Making biodiesel fuel from animal fats and plant oils to decrease air pollution -- is this be the way to go? Although the Environmental Protection Department (EPD) says "No", a minibus industry association plans to test biodiesel in 20 minibuses on the road in October, in cooperation with Better Environment Hong Kong.

KMB tested the same fuel last week

This biodiesel, which KMB (Kowloon Motor Bus) also tested in a bus engine last Saturday, is made from used BBQ oil from restaurants. By adding methanol in a chemical reaction, the cooking oil can be made into fuel to run diesel engines, without having to modify the engines.

Hong Kong-Kowloon-New Territories public minibus association chairman Mr. Leung Hung said they wanted to try biodiesel in 20 minibuses, both new and old, on short and long-range routes, to test the effect.

He said taxis using LPG (Liquid Petroleum Gas) faced a lack of filling stations, while there were very few mechanics qualified for LPG, and maintenance costs and fuel costs were a problem. He hoped that by studying the effect of biodiesel a better solution could be found to improve the environment.

EPD: it won't help to decrease air pollution

Recently, quite a few people are promoting biodiesel in Hong Kong. A commercial organization is trying to introduce biodiesel from Malaysia, and two foreign journalists in Lantau made their own biodiesel at home in their kichen from McDonald's used cooking oil, planning to drive their cars from Hong Kong to South Africa.

However, the Hong Kong government is not enthusiastic about biodiesel. An EPD spokesman said: "Using biodiesel as a fuel for vehicles could increase Nitrogen Oxide (NOx) emissions in exhaust gas. NOx is already high in Hong Kong's Air Pollution Index, so using biodiesel will not improve Hong Kong's air pollution problem."

Using animal fats can reduce NOx emissions

However, a US Department of Energy website says NOx emissions with biodiesel are "similar or much less" compared to petro diesel, depending on the engine and tests used.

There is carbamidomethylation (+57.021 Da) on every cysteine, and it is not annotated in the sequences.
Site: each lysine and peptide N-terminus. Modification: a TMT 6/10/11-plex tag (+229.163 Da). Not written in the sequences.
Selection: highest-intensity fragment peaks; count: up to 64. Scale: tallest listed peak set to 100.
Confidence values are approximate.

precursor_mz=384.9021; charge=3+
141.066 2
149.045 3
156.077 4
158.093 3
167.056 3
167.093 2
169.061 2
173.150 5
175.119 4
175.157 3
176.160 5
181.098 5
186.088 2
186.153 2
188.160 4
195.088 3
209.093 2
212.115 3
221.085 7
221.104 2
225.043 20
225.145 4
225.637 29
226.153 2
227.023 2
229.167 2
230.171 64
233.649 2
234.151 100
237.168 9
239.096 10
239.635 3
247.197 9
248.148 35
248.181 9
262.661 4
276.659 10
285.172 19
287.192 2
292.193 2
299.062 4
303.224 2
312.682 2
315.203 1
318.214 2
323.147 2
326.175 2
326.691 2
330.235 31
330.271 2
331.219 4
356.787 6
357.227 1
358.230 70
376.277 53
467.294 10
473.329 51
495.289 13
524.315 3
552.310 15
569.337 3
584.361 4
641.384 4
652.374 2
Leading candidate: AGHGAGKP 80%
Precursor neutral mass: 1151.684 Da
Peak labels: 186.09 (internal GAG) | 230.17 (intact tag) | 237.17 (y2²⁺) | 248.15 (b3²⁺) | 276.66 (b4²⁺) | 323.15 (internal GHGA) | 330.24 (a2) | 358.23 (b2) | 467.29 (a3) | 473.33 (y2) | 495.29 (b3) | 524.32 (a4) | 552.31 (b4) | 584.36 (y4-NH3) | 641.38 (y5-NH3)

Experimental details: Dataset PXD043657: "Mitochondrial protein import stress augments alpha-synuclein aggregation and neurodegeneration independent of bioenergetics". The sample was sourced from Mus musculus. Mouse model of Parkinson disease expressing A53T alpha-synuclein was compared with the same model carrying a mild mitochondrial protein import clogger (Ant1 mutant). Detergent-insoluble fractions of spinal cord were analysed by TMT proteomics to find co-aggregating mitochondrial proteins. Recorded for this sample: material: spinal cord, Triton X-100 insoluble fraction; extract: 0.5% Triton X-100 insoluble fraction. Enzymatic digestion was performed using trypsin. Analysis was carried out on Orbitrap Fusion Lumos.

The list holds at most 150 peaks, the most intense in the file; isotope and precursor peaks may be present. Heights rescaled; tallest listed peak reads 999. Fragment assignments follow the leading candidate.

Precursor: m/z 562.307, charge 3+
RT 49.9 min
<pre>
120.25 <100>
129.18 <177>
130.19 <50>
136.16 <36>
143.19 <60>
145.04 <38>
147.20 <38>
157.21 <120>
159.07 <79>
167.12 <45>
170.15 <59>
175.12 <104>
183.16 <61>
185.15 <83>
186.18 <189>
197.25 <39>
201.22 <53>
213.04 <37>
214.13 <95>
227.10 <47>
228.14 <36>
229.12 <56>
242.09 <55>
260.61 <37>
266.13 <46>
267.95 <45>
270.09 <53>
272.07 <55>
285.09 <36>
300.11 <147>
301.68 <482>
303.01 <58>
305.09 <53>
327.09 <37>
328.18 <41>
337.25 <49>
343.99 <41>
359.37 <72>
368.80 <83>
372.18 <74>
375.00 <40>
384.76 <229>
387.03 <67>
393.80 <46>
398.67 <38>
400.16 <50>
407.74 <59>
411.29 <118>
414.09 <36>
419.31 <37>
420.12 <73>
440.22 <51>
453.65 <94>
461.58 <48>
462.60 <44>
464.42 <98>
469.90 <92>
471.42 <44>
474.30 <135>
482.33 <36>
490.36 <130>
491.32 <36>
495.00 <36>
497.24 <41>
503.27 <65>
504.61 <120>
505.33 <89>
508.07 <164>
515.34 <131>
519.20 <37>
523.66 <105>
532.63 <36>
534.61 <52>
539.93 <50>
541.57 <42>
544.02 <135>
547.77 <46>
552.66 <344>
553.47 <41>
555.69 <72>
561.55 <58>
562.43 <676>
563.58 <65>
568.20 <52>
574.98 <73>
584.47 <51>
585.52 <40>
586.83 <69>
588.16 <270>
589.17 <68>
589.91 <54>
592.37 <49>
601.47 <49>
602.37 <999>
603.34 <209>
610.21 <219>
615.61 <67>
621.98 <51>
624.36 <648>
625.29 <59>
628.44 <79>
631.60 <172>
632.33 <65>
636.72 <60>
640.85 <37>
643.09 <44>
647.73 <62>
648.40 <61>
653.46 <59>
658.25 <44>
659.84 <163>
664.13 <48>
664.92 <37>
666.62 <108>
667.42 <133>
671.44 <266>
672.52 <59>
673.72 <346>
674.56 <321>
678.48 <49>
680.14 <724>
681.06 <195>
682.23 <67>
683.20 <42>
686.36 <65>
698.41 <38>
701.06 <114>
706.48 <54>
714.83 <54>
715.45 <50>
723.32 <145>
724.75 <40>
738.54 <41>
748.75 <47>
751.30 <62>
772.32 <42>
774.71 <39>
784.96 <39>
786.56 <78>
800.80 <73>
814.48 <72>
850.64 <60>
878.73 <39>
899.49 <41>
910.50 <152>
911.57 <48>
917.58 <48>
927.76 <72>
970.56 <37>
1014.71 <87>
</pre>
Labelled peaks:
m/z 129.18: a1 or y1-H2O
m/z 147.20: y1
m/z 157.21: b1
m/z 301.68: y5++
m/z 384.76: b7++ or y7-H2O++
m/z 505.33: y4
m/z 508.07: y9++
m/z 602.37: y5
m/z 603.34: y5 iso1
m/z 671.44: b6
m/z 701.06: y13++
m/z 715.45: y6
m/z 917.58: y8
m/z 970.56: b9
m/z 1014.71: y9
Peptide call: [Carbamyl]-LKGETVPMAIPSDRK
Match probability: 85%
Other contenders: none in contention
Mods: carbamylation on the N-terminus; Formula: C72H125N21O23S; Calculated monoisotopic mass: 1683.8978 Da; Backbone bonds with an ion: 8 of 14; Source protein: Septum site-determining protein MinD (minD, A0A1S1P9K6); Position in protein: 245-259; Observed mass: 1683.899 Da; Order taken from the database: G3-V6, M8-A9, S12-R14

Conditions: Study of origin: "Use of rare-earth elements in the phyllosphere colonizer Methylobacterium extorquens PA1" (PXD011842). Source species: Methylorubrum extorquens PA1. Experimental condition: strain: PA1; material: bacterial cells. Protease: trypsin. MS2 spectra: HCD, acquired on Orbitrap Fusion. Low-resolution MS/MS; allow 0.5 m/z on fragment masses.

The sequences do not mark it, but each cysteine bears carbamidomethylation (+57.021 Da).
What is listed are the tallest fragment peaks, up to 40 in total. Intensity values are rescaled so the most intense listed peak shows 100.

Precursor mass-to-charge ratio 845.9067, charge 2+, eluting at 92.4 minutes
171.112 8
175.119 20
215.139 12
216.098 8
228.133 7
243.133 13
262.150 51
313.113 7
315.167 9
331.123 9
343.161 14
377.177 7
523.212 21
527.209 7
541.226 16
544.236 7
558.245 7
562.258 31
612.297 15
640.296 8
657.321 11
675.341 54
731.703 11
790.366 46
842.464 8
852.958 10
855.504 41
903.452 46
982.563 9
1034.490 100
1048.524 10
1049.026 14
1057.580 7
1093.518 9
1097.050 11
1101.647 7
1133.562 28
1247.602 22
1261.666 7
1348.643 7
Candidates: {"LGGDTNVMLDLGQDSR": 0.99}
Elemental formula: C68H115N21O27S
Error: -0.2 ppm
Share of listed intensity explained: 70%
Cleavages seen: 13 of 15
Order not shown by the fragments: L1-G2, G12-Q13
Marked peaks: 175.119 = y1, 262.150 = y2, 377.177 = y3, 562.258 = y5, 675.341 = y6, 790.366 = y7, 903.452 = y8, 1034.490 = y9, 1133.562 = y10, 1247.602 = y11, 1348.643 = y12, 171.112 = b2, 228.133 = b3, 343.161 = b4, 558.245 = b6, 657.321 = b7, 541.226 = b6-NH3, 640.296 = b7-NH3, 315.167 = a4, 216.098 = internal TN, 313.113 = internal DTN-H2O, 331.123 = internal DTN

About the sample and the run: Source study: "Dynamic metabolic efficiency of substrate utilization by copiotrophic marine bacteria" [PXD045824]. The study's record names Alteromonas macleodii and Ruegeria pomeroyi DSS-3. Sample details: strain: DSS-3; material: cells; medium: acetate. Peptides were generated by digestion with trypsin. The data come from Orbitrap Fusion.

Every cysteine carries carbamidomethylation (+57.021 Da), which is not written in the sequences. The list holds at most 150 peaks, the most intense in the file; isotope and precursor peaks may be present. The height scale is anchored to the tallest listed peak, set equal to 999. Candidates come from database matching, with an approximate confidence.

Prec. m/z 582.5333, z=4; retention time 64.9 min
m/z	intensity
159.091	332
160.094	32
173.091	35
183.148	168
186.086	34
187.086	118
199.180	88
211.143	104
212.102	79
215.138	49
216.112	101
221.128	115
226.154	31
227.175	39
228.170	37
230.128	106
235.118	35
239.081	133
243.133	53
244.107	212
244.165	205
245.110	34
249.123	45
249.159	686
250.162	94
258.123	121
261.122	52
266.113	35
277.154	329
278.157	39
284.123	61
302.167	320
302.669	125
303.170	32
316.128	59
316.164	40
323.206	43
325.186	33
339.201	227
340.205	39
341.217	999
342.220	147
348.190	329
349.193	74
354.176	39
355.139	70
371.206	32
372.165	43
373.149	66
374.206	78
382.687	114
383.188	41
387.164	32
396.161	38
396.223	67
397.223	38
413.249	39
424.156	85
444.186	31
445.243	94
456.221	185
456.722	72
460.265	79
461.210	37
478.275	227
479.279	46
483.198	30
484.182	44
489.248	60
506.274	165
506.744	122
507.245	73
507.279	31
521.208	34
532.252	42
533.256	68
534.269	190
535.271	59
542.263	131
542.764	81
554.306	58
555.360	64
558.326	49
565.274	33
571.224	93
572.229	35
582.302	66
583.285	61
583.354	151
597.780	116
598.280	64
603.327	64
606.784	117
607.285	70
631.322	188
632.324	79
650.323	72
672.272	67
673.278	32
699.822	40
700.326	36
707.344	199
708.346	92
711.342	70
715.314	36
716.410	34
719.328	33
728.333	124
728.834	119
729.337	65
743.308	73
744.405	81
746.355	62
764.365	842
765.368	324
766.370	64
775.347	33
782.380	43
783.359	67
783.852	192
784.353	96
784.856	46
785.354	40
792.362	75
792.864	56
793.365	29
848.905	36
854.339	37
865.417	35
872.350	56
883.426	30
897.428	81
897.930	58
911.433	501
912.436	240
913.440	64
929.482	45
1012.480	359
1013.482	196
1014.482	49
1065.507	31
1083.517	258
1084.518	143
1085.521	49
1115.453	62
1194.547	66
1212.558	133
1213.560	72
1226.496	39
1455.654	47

The chairman of Better Environment Hong Kong, Mr. Choi Sau-yim, said: "The key is in the materials used. If animal fats are used to make biodiesel, it can cut NOx in the exhaust to about 5 to 10% less than petro diesel, while plant oil biodiesel increases it by 15%. If you choose the material (the origin of the cooking oil) carefully, it's not difficult to solve the NOx problem."

He also believes Hong Kong is more suitable for biodiesel than other countries. Because Hong Kong cooking uses more animal fat, the NOx problem can be more easily solved, the temperature is high so there is no danger that the animal oil will solidify in the engine, and the city area is concentrated which makes it easier to collect the used cooking oil.

Plan to negotiate next March

Currently in Hong Kong a litre of diesel costs HK$5.90 per litre including tax, Choi said. In the US biodiesel made from soybean oil costs about HK$6.00, and biodiesel made from other vegetable oils cost is about HK$3.00. In Hong Kong, the tax situation for biodiesel is unclear, so it is difficult to calculate what the cost of biodiesel will be in Hong Kong.

BEHK, academics and transport organizations plan to cooperate in negotiating with the EPD next March, and will conduct detailed tests hoping to provide a foundation for policy discussions.


SCMP Letters to the Editor, 20 July 1999Don't allow biodiesel opportunity to slip away

SCMP Letters to the Editor
Tuesday, July 20, 1999

On April 2 Paul Kember suggested in the South China Morning Post that the Government introduce biodiesel instead of liquid petroleum gas to cut air pollution.

He said biodiesel was a non-toxic fuel made from vegetable oils, and could be used in diesel engines without conversion, with immediate emission reductions and no need for new filling stations, and it could be made from used cooking oil, a toxic waste.

"Information can be found on the Internet," he said. "Just Net search 'biodiesel'."

We'd done that some months before and found thousands of research reports, results of field tests totalling millions of miles, and even do-it-yourself kitchen recipes.

There's certainly no mystery about biodiesel -- except in Hong Kong, it seems, where some strange statements have been made recently.